An investigation into a UK hospital has concluded that doctors' negligence and lack of proper care for a patient suffering from a deadly form of cancer may have played a role in his sudden death.
Andy Witney, a 56-year-old who resided with his wife in Oxford, had been diagnosed with mesothelioma, a rare and deadly form of lung cancer, in 2005. While a majority of mesothelioma patients succumb to the illness within one year, Witney had been able to survive for five years due to his cardio routines and his age (many mesothelioma patients are in their 60s and 70s).
However, his health took a sudden and drastic turn in July 2010 when he began undergoing a trial drug treatment at Oxford's Churchill Hospital. After only a few treatments, Mr. Whitney lost the use of his legs and began suffering from uncontrollable diarrhea. Due to staffing cuts, doctors were also not able to deliver medication to him on time, and also could not tend to him at times when he was in need of medical help.
The situation grew even worse when Mr. Witney's wife Karen walked into his room and found him alone, without clothing, and covered in his own feces. His condition continually worsened until he passed away, only 12 days after he had begun his trial drug treatment at the hospital.
There followed an unimaginable nightmare in which for over a week until his death he endured huge discomfort and pain with little care provided to alleviate his distress. They are willing guinea pigs who put their trust in these people. They shouldn't be let down, Mrs. Witney told the Oxford Mail. Andy should not have been on a general ward and the trial budget should have allowed for funding ensuring that any trials patient has available to them 24-hour nursing care. This is not an unreasonable request.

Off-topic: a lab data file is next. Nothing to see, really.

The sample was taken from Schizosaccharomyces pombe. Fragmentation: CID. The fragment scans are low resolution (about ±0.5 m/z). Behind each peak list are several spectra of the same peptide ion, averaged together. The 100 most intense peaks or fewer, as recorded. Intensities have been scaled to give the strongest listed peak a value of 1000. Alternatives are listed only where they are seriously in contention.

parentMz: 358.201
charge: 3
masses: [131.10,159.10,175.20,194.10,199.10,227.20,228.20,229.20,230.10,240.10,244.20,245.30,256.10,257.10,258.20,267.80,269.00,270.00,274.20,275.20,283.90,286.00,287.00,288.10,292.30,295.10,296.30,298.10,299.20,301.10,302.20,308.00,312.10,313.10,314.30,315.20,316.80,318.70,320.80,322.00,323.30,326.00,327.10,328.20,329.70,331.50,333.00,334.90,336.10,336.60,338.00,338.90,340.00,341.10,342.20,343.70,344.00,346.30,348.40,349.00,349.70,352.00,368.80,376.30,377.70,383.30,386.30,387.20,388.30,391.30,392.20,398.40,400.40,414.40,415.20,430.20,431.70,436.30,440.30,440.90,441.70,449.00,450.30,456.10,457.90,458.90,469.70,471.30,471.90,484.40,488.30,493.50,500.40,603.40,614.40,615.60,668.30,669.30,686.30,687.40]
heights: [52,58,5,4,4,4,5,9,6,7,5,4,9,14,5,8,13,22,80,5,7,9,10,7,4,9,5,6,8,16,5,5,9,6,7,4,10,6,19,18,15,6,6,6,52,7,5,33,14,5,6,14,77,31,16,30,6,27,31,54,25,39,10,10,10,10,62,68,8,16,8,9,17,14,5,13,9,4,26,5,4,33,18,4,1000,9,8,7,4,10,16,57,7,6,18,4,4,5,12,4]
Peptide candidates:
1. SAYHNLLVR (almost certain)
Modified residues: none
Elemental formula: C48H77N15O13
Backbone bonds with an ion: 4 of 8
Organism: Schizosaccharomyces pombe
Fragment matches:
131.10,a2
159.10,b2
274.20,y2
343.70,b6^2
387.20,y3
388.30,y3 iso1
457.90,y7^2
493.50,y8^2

An investigation into the hospital's methods found that some doctors admitted they should have prescribed higher doses of medication to Mr. Witney to help fight the trial's side effects he suffered from. A coroner also ruled as part of the investigation that Mr. Witney had died of mesothelioma, but that the trial drugs and untreated side effects could have played a role as well.
While the Mail article does not mention whether or not the Witney family will pursue legal action against the hospital, the improper medical care that led to Mr. Whitney's death would seem to qualify as clear example of hospital negligence that resulted in the worst possible outcome. If you or a loved one has experienced something similar to this, contact a medical negligence attorney to see if there may be grounds for a lawsuit.